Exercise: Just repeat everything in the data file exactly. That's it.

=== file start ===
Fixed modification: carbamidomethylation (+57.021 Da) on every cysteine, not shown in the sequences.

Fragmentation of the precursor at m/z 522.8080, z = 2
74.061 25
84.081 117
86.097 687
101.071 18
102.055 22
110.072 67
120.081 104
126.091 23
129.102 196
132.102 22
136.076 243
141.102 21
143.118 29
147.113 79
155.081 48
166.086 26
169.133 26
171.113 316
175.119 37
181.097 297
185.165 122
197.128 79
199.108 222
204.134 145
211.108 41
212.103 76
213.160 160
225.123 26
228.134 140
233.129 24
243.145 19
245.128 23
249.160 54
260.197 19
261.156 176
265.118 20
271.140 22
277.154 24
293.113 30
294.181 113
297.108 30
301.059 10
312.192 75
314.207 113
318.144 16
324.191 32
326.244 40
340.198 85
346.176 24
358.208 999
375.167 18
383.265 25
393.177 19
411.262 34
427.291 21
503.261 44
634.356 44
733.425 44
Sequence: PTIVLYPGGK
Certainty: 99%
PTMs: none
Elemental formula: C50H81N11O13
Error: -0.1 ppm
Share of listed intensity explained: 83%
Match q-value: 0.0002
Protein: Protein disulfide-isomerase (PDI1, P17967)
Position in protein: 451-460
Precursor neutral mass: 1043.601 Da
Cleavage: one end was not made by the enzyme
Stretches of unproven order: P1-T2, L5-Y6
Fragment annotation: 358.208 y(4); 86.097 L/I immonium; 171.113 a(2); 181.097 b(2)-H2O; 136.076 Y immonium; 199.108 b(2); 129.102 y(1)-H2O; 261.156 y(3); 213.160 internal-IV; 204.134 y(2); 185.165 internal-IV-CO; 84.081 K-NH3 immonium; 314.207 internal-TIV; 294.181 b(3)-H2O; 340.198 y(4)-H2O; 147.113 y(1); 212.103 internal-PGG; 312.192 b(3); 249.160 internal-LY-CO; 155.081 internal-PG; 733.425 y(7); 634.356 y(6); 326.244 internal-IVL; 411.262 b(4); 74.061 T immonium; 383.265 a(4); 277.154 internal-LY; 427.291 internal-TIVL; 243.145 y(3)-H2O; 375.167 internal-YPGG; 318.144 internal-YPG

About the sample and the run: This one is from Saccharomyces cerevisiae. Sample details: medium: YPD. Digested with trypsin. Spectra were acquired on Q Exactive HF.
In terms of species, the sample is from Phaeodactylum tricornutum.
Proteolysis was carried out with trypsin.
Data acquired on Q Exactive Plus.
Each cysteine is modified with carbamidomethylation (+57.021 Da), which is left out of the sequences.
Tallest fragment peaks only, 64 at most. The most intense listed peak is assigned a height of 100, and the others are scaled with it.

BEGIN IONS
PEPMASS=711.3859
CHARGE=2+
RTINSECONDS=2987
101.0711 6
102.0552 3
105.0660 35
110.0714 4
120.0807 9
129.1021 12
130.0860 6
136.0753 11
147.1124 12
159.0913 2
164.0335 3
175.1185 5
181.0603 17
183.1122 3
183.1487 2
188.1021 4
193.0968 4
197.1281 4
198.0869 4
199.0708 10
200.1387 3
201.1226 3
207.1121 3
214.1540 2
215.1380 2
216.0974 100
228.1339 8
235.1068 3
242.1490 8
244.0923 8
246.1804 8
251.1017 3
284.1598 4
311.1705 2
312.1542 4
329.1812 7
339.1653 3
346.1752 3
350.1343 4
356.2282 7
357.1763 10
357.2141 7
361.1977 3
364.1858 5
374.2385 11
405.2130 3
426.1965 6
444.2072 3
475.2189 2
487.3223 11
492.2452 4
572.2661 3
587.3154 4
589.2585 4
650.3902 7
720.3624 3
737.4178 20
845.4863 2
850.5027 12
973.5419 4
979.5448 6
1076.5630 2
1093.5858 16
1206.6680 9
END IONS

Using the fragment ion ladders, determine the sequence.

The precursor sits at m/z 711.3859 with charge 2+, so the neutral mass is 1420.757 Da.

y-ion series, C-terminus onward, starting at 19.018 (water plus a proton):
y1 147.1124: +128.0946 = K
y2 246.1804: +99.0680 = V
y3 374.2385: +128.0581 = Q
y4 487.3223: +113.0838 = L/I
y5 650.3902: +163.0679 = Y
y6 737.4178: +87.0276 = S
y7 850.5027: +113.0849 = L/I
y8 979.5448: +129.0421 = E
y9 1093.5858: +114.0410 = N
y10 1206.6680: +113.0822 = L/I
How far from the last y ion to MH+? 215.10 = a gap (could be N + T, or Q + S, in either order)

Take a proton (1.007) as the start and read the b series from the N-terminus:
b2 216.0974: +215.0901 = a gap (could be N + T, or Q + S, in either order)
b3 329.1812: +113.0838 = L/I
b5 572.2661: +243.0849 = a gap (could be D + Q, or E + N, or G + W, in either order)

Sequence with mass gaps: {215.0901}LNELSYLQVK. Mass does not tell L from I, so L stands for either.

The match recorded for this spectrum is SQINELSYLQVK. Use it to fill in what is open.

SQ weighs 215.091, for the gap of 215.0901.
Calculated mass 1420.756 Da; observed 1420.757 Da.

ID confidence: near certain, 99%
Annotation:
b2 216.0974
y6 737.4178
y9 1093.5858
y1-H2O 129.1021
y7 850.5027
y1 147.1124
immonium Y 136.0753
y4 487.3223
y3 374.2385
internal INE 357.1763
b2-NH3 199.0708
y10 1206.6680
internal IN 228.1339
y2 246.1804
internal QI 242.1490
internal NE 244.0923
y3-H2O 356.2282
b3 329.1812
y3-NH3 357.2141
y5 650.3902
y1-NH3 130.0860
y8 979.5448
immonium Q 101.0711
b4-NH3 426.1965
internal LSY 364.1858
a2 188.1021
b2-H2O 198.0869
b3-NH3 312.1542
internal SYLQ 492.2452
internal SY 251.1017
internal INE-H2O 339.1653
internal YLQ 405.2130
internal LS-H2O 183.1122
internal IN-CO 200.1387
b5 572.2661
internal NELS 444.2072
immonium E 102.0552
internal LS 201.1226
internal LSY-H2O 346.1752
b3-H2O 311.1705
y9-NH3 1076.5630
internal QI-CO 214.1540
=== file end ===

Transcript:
Fixed modification: carbamidomethylation (+57.021 Da) on every cysteine, not shown in the sequences.

Fragmentation of the precursor at m/z 522.8080, z = 2
74.061 25
84.081 117
86.097 687
101.071 18
102.055 22
110.072 67
120.081 104
126.091 23
129.102 196
132.102 22
136.076 243
141.102 21
143.118 29
147.113 79
155.081 48
166.086 26
169.133 26
171.113 316
175.119 37
181.097 297
185.165 122
197.128 79
199.108 222
204.134 145
211.108 41
212.103 76
213.160 160
225.123 26
228.134 140
233.129 24
243.145 19
245.128 23
249.160 54
260.197 19
261.156 176
265.118 20
271.140 22
277.154 24
293.113 30
294.181 113
297.108 30
301.059 10
312.192 75
314.207 113
318.144 16
324.191 32
326.244 40
340.198 85
346.176 24
358.208 999
375.167 18
383.265 25
393.177 19
411.262 34
427.291 21
503.261 44
634.356 44
733.425 44
Sequence: PTIVLYPGGK
Certainty: 99%
PTMs: none
Elemental formula: C50H81N11O13
Error: -0.1 ppm
Share of listed intensity explained: 83%
Match q-value: 0.0002
Protein: Protein disulfide-isomerase (PDI1, P17967)
Position in protein: 451-460
Precursor neutral mass: 1043.601 Da
Cleavage: one end was not made by the enzyme
Stretches of unproven order: P1-T2, L5-Y6
Fragment annotation: 358.208 y(4); 86.097 L/I immonium; 171.113 a(2); 181.097 b(2)-H2O; 136.076 Y immonium; 199.108 b(2); 129.102 y(1)-H2O; 261.156 y(3); 213.160 internal-IV; 204.134 y(2); 185.165 internal-IV-CO; 84.081 K-NH3 immonium; 314.207 internal-TIV; 294.181 b(3)-H2O; 340.198 y(4)-H2O; 147.113 y(1); 212.103 internal-PGG; 312.192 b(3); 249.160 internal-LY-CO; 155.081 internal-PG; 733.425 y(7); 634.356 y(6); 326.244 internal-IVL; 411.262 b(4); 74.061 T immonium; 383.265 a(4); 277.154 internal-LY; 427.291 internal-TIVL; 243.145 y(3)-H2O; 375.167 internal-YPGG; 318.144 internal-YPG

About the sample and the run: This one is from Saccharomyces cerevisiae. Sample details: medium: YPD. Digested with trypsin. Spectra were acquired on Q Exactive HF.
In terms of species, the sample is from Phaeodactylum tricornutum.
Proteolysis was carried out with trypsin.
Data acquired on Q Exactive Plus.
Each cysteine is modified with carbamidomethylation (+57.021 Da), which is left out of the sequences.
Tallest fragment peaks only, 64 at most. The most intense listed peak is assigned a height of 100, and the others are scaled with it.

BEGIN IONS
PEPMASS=711.3859
CHARGE=2+
RTINSECONDS=2987
101.0711 6
102.0552 3
105.0660 35
110.0714 4
120.0807 9
129.1021 12
130.0860 6
136.0753 11
147.1124 12
159.0913 2
164.0335 3
175.1185 5
181.0603 17
183.1122 3
183.1487 2
188.1021 4
193.0968 4
197.1281 4
198.0869 4
199.0708 10
200.1387 3
201.1226 3
207.1121 3
214.1540 2
215.1380 2
216.0974 100
228.1339 8
235.1068 3
242.1490 8
244.0923 8
246.1804 8
251.1017 3
284.1598 4
311.1705 2
312.1542 4
329.1812 7
339.1653 3
346.1752 3
350.1343 4
356.2282 7
357.1763 10
357.2141 7
361.1977 3
364.1858 5
374.2385 11
405.2130 3
426.1965 6
444.2072 3
475.2189 2
487.3223 11
492.2452 4
572.2661 3
587.3154 4
589.2585 4
650.3902 7
720.3624 3
737.4178 20
845.4863 2
850.5027 12
973.5419 4
979.5448 6
1076.5630 2
1093.5858 16
1206.6680 9
END IONS

Using the fragment ion ladders, determine the sequence.

The precursor sits at m/z 711.3859 with charge 2+, so the neutral mass is 1420.757 Da.

y-ion series, C-terminus onward, starting at 19.018 (water plus a proton):
y1 147.1124: +128.0946 = K
y2 246.1804: +99.0680 = V
y3 374.2385: +128.0581 = Q
y4 487.3223: +113.0838 = L/I
y5 650.3902: +163.0679 = Y
y6 737.4178: +87.0276 = S
y7 850.5027: +113.0849 = L/I
y8 979.5448: +129.0421 = E
y9 1093.5858: +114.0410 = N
y10 1206.6680: +113.0822 = L/I
How far from the last y ion to MH+? 215.10 = a gap (could be N + T, or Q + S, in either order)

Take a proton (1.007) as the start and read the b series from the N-terminus:
b2 216.0974: +215.0901 = a gap (could be N + T, or Q + S, in either order)
b3 329.1812: +113.0838 = L/I
b5 572.2661: +243.0849 = a gap (could be D + Q, or E + N, or G + W, in either order)

Sequence with mass gaps: {215.0901}LNELSYLQVK. Mass does not tell L from I, so L stands for either.

The match recorded for this spectrum is SQINELSYLQVK. Use it to fill in what is open.

SQ weighs 215.091, for the gap of 215.0901.
Calculated mass 1420.756 Da; observed 1420.757 Da.

ID confidence: near certain, 99%
Annotation:
b2 216.0974
y6 737.4178
y9 1093.5858
y1-H2O 129.1021
y7 850.5027
y1 147.1124
immonium Y 136.0753
y4 487.3223
y3 374.2385
internal INE 357.1763
b2-NH3 199.0708
y10 1206.6680
internal IN 228.1339
y2 246.1804
internal QI 242.1490
internal NE 244.0923
y3-H2O 356.2282
b3 329.1812
y3-NH3 357.2141
y5 650.3902
y1-NH3 130.0860
y8 979.5448
immonium Q 101.0711
b4-NH3 426.1965
internal LSY 364.1858
a2 188.1021
b2-H2O 198.0869
b3-NH3 312.1542
internal SYLQ 492.2452
internal SY 251.1017
internal INE-H2O 339.1653
internal YLQ 405.2130
internal LS-H2O 183.1122
internal IN-CO 200.1387
b5 572.2661
internal NELS 444.2072
immonium E 102.0552
internal LS 201.1226
internal LSY-H2O 346.1752
b3-H2O 311.1705
y9-NH3 1076.5630
internal QI-CO 214.1540